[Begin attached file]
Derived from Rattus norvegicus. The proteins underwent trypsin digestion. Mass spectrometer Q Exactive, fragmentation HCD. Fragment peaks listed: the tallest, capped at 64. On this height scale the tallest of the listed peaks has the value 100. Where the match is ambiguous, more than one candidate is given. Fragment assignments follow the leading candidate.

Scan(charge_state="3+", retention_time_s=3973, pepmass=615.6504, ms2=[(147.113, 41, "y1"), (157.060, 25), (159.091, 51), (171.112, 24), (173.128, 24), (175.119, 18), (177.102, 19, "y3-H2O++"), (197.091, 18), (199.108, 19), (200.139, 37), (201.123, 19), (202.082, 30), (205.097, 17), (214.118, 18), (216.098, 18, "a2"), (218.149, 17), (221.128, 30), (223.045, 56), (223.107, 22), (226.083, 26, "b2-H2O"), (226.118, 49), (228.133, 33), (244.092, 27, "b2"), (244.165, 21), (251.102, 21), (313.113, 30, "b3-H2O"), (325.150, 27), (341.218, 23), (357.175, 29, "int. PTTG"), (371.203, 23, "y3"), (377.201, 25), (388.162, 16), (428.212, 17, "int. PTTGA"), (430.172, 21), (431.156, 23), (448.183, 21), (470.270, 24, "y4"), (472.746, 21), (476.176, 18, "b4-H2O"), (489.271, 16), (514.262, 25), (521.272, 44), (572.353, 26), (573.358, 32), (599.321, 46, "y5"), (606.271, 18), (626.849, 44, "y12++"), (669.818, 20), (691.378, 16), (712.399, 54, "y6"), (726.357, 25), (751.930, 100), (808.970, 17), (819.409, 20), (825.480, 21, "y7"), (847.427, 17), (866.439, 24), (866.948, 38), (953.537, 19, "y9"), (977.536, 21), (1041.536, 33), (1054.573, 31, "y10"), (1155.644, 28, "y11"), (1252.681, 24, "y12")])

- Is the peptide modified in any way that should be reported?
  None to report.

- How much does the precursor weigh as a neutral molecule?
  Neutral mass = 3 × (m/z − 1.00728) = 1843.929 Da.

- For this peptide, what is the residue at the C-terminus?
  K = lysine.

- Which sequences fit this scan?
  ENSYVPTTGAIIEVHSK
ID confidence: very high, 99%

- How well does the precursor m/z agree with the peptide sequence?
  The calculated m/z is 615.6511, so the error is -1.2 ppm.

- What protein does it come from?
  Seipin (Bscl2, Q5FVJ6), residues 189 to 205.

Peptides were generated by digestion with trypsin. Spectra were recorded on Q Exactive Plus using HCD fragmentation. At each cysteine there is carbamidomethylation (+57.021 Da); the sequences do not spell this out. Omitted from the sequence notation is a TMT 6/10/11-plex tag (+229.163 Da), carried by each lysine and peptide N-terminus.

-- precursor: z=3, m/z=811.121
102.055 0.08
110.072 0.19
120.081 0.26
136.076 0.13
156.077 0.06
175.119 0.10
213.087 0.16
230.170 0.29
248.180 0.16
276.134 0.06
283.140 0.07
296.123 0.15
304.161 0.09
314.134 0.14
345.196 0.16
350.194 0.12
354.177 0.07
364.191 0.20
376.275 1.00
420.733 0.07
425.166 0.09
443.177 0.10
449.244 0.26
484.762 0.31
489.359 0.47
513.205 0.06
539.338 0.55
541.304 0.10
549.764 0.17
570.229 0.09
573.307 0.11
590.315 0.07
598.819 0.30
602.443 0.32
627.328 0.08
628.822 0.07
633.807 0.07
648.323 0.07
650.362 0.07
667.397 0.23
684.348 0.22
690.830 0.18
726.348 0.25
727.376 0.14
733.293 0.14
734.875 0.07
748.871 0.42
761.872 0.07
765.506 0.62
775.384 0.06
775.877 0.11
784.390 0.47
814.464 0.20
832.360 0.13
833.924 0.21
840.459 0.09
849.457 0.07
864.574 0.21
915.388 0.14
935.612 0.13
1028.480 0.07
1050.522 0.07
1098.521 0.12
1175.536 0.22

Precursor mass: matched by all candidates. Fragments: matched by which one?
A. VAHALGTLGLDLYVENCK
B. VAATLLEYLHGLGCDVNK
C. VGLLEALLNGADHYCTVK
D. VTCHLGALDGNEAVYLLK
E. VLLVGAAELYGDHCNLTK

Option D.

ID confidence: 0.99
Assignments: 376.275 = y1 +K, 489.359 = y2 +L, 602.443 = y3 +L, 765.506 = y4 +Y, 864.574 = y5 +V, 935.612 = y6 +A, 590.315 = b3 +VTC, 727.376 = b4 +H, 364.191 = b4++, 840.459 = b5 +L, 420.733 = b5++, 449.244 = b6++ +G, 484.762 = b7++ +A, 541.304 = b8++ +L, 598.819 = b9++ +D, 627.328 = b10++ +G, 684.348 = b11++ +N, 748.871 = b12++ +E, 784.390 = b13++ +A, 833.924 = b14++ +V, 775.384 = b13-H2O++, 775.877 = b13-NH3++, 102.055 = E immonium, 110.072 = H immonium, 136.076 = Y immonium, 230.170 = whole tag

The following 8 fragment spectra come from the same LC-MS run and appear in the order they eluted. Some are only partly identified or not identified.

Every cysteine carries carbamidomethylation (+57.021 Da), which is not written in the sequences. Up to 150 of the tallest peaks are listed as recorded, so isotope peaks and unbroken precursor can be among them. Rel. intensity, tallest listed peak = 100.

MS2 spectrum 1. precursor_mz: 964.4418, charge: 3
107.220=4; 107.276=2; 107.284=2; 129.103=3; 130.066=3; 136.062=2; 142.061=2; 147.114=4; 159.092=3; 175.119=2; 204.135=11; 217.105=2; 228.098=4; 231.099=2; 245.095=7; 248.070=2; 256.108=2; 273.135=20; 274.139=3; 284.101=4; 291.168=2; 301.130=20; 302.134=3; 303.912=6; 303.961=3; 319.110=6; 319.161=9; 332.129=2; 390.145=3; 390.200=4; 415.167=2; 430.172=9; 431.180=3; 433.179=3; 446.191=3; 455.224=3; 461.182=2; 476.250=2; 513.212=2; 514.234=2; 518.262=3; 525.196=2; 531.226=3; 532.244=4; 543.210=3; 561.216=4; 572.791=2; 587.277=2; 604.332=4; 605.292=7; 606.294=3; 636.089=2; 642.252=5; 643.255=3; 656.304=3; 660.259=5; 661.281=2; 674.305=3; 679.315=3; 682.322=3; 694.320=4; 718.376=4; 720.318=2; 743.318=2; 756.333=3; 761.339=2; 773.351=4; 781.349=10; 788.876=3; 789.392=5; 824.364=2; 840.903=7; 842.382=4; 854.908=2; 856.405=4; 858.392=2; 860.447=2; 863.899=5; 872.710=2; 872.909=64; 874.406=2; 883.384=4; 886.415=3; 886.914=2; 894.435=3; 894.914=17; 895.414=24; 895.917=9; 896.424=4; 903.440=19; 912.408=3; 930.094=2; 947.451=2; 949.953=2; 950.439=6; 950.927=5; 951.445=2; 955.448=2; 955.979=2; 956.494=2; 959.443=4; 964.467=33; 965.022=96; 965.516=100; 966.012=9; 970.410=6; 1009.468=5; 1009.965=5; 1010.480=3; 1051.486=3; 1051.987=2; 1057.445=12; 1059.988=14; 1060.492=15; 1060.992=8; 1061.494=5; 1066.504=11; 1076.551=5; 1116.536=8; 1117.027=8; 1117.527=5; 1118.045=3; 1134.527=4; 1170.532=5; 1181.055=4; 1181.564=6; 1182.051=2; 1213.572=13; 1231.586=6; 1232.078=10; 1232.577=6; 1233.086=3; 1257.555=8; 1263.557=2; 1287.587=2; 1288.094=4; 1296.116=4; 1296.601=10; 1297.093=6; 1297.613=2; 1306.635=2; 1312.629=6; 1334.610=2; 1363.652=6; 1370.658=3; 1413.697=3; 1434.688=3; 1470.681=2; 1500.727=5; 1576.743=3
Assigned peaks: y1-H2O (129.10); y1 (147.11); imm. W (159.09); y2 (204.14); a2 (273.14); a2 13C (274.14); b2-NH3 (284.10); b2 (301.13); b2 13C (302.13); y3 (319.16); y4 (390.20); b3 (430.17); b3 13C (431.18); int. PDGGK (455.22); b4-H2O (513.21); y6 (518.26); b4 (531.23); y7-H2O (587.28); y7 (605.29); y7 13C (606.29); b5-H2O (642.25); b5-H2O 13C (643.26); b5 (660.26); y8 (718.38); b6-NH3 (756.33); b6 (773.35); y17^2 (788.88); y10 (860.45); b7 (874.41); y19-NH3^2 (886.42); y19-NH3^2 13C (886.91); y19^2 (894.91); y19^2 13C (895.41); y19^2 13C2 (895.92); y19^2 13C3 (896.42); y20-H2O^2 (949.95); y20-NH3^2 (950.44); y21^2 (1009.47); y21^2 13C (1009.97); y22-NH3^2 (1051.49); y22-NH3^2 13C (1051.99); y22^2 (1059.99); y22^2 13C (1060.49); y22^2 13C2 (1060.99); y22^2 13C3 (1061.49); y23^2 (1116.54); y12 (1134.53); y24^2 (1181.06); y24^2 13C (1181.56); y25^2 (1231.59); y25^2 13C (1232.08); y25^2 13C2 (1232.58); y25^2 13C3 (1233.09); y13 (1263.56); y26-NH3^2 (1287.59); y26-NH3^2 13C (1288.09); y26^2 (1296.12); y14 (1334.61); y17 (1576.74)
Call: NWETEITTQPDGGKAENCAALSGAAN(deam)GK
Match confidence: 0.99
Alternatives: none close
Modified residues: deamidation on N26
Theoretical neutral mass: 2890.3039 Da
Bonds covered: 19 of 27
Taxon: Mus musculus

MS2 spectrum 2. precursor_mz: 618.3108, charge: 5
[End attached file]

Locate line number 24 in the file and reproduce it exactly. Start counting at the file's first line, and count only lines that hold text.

213.087 0.16